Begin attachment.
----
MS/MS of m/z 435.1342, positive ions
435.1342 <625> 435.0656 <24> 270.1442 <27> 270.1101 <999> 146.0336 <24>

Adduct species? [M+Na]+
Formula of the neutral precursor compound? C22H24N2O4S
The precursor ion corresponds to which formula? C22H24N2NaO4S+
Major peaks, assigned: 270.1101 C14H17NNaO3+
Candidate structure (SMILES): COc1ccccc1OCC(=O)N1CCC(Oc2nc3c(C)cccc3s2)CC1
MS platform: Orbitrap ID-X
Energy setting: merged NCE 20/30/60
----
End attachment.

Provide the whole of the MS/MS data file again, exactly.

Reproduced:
MS/MS of m/z 435.1342, positive ions
435.1342 <625> 435.0656 <24> 270.1442 <27> 270.1101 <999> 146.0336 <24>

Adduct species? [M+Na]+
Formula of the neutral precursor compound? C22H24N2O4S
The precursor ion corresponds to which formula? C22H24N2NaO4S+
Major peaks, assigned: 270.1101 C14H17NNaO3+
Candidate structure (SMILES): COc1ccccc1OCC(=O)N1CCC(Oc2nc3c(C)cccc3s2)CC1
MS platform: Orbitrap ID-X
Energy setting: merged NCE 20/30/60